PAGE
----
A majority of Prospect Burma (PB) grants are offered to fund the first degrees of undergraduate students, however we also value the importance of postgraduate study in order for experts to further their research and make significant contributions to a specific field. In 2002 Khyne U Mar, otherwise affectionately known as the ‘Elephant Lady’, applied for a PB scholarship to further her conservation and zoological studies. She used her grant to supplement a PhD in Myanmar elephant demography at the University College, London. Here she was able to work with other specialists and vast resources to expand her knowledge and way of thinking.
Khyne U Mar’s internationally respected preservation work is considered to be ‘material to the very survival of the Asian elephant’. The use of elephants for forest preservation is known to be more economically and environmentally sustainable and she is passionate about reintroducing them in replacement of mechanised vehicles. She believes elephants show a promising future for preservation because unlike trucks, they do not need fuel to run or roads to drive on therefore having minimal impact on the landscape.
In regards to elephant care, she recognised the value of traditional forest medicine particularly while working with an ethnic minority group. The Kachin people were using leaves from the forest to treat elephants, with results matching those that would come with expensive antibiotics. By recognising the value of traditional methods of animal welfare she has highlighted all we can learn from minorities and how their unique knowledge can benefit Myanmar.
Fast forward to 2016 and Khyne U Mar has been working as a post-doctorate research associate at the department of animal and plant sciences in the University of Sheffield for the past seven years. Whilst she remains working in England, she is maintaining the links between the UK and Asia which are vital for elephant conservation and care. During this time she has been compiling a demographic database of Myanmar’s timber elephants. Along with her extensive thirty years of experience in academic, research and administrative positions, she has been the star of documentaries such as ‘Of Oozies and Elephants’ and ‘Wild Burma: Nature’s Lost Kingdom’.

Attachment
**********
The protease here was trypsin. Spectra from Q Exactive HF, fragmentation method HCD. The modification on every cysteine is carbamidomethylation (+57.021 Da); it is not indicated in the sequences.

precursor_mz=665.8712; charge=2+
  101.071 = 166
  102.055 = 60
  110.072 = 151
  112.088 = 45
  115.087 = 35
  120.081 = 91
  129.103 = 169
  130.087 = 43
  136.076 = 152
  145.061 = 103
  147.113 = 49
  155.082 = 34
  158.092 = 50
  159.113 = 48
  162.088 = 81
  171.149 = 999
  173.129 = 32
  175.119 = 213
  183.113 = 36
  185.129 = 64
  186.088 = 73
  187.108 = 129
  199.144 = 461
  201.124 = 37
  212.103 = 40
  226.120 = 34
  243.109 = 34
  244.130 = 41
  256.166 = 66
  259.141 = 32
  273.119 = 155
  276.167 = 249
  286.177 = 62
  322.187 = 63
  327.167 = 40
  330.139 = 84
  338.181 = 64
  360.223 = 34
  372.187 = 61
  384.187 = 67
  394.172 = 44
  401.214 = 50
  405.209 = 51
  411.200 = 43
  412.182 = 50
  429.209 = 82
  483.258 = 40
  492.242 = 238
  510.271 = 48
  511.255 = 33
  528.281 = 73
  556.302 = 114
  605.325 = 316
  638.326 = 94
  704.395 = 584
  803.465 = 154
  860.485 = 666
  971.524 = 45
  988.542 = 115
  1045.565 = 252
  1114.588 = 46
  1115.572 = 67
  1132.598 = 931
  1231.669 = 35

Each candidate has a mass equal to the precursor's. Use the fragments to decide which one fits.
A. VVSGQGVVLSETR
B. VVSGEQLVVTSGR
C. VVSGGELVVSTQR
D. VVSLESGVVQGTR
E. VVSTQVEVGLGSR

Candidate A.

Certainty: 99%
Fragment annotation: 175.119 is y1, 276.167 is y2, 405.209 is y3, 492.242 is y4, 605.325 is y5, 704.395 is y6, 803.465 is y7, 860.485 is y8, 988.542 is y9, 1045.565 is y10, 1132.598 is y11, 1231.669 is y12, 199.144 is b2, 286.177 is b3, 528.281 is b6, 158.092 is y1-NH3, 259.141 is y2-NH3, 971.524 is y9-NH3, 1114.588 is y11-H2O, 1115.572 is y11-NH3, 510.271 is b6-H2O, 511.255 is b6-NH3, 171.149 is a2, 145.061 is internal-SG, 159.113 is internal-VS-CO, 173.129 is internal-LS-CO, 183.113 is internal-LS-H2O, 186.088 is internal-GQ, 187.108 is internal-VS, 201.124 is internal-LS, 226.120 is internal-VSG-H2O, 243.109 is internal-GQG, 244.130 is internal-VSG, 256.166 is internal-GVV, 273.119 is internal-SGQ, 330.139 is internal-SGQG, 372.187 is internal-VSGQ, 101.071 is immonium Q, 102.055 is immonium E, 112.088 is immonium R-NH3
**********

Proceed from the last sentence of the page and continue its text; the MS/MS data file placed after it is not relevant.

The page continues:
In addition to these achievements is also one of the principle research staff for the Non-Governmental Organisation (NGO) ‘Myanmar Timber Elephant Project’. According to the Myanmar Timber Elephant Project website: “Myanmar exports 75% of the world’s teak, and the UN FAO (Food and Agriculture Organisation) estimates that 50-60% of the country’s 60 million people depend on forestry for their basic needs. Despite increasing mechanisation, half of the Myanmar timber is extracted by using trained elephants, particularly in the mountainous areas, because access by vehicles is difficult and such selective logging is more sustainable. Unfortunately, although at least half of the timber elephants are captive-born, more elephants must be captured from the wild to maintain the workforce. This could result in wild elephants in Myanmar becoming extinct by the end of this century.”
The international NGO aims to optimise the balance between working ability, survival, and fertility to create a self-sustaining working population of elephants. The organisation’s work goes beyond environmental sustainability. In 2012 they donated library materials and equipment to the Veterinary Faculty at the Yezin University, which was instrumental in encouraging education and student participation in elephant projects. Khyne U Mar is an inspiring example of how education can help the people of Myanmar to blossom, and the potential this brings to other South East Asian nations in their development.
Click here to find out more about Khyne U Mar and the work of her organisation.